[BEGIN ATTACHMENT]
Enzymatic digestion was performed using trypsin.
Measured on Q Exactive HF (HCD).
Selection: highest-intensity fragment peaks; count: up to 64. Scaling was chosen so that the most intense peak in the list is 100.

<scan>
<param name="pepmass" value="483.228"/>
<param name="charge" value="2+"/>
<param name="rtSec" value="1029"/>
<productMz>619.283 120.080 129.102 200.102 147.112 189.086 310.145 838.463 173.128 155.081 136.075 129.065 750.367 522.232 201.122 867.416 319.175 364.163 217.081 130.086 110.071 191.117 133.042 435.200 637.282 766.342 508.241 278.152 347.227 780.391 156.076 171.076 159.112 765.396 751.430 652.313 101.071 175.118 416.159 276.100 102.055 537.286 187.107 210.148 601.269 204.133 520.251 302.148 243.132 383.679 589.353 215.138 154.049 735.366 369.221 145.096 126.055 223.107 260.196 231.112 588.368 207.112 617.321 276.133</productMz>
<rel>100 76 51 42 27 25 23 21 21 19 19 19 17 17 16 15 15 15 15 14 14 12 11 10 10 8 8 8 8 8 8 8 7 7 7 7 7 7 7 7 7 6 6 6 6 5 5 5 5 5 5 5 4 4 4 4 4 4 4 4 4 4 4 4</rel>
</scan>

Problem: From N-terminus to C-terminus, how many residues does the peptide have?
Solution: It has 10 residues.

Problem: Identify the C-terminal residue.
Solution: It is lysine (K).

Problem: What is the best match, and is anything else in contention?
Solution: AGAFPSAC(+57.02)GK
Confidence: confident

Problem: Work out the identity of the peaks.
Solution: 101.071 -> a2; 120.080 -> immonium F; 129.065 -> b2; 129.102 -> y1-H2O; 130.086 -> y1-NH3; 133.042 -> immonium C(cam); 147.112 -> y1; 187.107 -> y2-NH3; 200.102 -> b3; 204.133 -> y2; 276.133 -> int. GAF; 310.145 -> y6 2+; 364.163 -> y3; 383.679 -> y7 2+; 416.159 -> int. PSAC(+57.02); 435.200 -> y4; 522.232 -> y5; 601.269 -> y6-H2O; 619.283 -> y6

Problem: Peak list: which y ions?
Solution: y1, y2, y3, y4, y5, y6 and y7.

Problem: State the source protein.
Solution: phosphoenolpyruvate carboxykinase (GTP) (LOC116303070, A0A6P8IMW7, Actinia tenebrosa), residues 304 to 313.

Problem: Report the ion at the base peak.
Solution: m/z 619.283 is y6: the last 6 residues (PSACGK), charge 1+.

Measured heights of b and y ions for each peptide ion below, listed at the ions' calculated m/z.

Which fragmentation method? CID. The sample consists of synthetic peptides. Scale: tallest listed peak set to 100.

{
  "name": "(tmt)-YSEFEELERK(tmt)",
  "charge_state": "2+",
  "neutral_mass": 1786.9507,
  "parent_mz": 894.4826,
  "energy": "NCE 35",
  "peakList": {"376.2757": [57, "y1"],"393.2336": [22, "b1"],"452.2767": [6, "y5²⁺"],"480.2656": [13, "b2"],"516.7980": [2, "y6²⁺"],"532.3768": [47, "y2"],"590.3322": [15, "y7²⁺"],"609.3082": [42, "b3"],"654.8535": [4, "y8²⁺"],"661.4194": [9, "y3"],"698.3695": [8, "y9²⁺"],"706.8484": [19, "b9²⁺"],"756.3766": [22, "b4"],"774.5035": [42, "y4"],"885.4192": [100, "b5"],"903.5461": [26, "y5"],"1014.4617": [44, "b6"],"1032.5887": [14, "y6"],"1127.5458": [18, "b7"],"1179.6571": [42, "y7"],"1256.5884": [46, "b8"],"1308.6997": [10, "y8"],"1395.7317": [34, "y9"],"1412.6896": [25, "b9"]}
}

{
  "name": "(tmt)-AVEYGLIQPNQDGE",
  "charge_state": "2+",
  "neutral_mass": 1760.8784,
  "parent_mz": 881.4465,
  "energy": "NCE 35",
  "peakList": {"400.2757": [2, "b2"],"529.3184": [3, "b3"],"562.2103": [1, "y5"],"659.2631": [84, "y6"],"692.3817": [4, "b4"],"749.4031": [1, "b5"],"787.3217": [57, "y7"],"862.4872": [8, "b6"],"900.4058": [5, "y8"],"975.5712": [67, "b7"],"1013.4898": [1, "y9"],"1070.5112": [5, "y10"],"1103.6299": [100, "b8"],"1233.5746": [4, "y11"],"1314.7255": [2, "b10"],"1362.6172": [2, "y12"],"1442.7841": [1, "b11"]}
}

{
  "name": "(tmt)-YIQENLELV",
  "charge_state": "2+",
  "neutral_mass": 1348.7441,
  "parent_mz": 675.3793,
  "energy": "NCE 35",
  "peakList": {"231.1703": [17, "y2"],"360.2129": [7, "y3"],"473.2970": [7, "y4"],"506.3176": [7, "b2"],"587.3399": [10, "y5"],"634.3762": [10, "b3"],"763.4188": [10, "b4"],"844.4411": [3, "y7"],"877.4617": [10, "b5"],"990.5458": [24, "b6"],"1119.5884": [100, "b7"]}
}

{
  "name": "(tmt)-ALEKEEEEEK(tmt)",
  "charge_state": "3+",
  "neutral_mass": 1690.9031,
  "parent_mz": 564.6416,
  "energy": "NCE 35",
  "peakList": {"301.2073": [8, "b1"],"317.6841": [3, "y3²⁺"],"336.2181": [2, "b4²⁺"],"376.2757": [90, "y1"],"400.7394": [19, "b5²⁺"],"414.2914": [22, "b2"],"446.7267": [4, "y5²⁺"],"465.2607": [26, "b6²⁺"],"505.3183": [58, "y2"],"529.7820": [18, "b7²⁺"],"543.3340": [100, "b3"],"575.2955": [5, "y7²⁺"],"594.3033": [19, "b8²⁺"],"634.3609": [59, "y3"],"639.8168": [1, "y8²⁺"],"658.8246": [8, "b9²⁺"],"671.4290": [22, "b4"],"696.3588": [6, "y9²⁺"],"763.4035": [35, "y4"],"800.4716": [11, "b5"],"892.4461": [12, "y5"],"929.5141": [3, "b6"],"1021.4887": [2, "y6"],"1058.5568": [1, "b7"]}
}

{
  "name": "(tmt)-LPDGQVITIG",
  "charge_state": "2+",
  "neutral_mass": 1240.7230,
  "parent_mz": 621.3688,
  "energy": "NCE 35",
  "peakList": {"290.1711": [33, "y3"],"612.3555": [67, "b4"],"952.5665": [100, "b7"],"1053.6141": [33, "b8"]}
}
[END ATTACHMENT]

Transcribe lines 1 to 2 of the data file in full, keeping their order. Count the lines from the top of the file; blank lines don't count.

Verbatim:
Enzymatic digestion was performed using trypsin.
Measured on Q Exactive HF (HCD).